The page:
States must stand up to the feds and say no. If the estimated cost to the 50 states of the Union is between $9.1 BILLION and $12.8 BILLION, you can bet the end result will be triple that due to sheer numbers and incompetence. Every state legislature and governor must notify the federal government that they will not participate and assert their sovereignty; see Marbury v Madison and U.S. v Lopez. This will not happen unless millions of Americans get in the face of their state legislators, governors and banks NOW, not next February or a week before you're to be issued this ID. How do you do this?

1. You send a short letter to your state representative and state senator or send them a copy of this column with a note that you will NOT surrender your state drivers license. Yes, you understand that by not accepting this voluntary National ID you will be prohibited from flying on a commercial air liner, AMTRAK or enter a federal building (there goes jury duty). While this might present a hardship, you will NOT surrender any more of your rights to this federal machine and if that rep or state senator does not pledge to fight the National ID, you WILL vote against them if they're up for reelection or work hard to get them recalled and thrown out of office..

2. Attend any political function or town hall meeting before the November election and make your voice heard. Let the incumbent know that you will vote against him/her in November unless they give their word right then and there that they will fight the National ID on your behalf. It is voluntary for the states and you do not want your state tax dollars, whether a direct personal state income tax, sales tax, etc - spent on this worthless and totally unnecessary federal strong arming.

3. Notify your bank in writing (politely) that you will NOT be forced to accept this voluntary National ID and if it becomes a requirement to keep your bank account with their institution, you will with draw your money from their bank at the appropriate time. Banks - especially those local ones - need your business and if they suddenly begin getting hundreds or thousands of short, concise and non threatening letters that Americans are going to start pulling out their money, there will be giant rippling effect.

The National ID is opposed by organizations which represent MILLIONS of Americans. Every organization that opposes this National ID needs to put out a short letter of guidance to their memberships that they must act NOW and go after their state lawmakers. I live in the great State of Texas and have put together my letters to my state reps and will be getting them off in the mail by the time this column is posted. It is no sacrifice for me regarding the air lines because I refuse to fly; I refuse to surrender my rights to the TSA or any other government agency in their "war on terrorism," which I know is built on a mountain of lies. Just read Patrick Briley's intense and fully researched columns on how the FBI knowingly and willfully continues to protect known terrorist organizations operating inside the US; see here.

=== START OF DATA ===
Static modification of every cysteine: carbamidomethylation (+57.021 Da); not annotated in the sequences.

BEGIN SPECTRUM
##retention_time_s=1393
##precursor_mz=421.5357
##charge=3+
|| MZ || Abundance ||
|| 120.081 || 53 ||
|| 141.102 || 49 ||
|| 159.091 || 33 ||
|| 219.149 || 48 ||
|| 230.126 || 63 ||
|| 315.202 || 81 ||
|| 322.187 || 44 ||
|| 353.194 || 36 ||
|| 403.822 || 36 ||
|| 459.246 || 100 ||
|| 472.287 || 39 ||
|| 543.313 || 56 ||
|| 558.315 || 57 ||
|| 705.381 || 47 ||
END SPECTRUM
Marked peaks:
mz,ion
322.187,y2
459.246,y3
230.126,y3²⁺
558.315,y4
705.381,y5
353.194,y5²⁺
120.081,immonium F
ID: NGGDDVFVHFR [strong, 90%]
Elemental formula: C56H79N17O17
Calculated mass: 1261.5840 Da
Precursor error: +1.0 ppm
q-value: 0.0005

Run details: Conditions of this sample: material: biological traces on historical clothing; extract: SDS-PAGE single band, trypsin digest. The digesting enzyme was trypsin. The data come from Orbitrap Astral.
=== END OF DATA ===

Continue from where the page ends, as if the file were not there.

One very important thing occurred two months before 9/11 that most have either forgotten or didn't know and it has to do with airline security. Below are excerpts from one of the public hearings on 9/11; the full statement can be read by clicking on the link:

Statement on Aviation Security for the National Commission on Terrorist Attacks Upon the United States Seventh Public Hearing on Borders, Transportation, and Managing Risk

by Carol Ashley Member of the Family Steering Committee for the 9/11 Independent Commission Washington, D.C. January 26, 2004

"On September 11th, 2001, my beautiful 25 year old daughter, Janice, was killed in the terrorist attack on the World Trade Center. She worked on the 93rd floor of Tower One. Janice’s dad, her 18 year-old brother and I were devastated by her death."

"Meanwhile, the American civilian population was blissfully ignorant of the danger. But some government officials stopped flying commercial planes, and others canceled plans to fly on September 11th. According to a CBS news report, Attorney General John Ashcroft stopped flying commercial airlines in July, 2001, due to an FBI threat assessment. [8]. San Francisco Mayor Willie Brown, who was scheduled to fly into New York City on the 11th, was advised late on the night of September 10th to be cautious about air travel into New York City. [9]. On September 10th, Pentagon brass suddenly canceled flights scheduled for the 11th.[10] 4

"Did some officials have advanced warning of the danger? If so, who advised them? Why wasn't the American public warned?"

"There were two changes to aviation security regulations in the summer of 2001. Two months before the terrorist attacks, a 40 year old FAA rule allowing commercial airline pilots to carry handguns was rescinded. [16] Who was responsible for rescinding this rule? What prompted the decision to disallow a regulation which had been in existence for 40 years?"

How every convenient that a 40-year old FAA rule allowing pilots to carry hand guns was rescinded only two months before 9/11. A huge number of commercial pilots are former military and war vets. They know how to use guns and fight. Yet, only two months before that horrible day, they are suddenly disarmed. Think how different things would have turned out had all those pilots been armed to fight off some thugs with box cutters. The most complete and thoroughly researched time line of events on 9/11 is found here.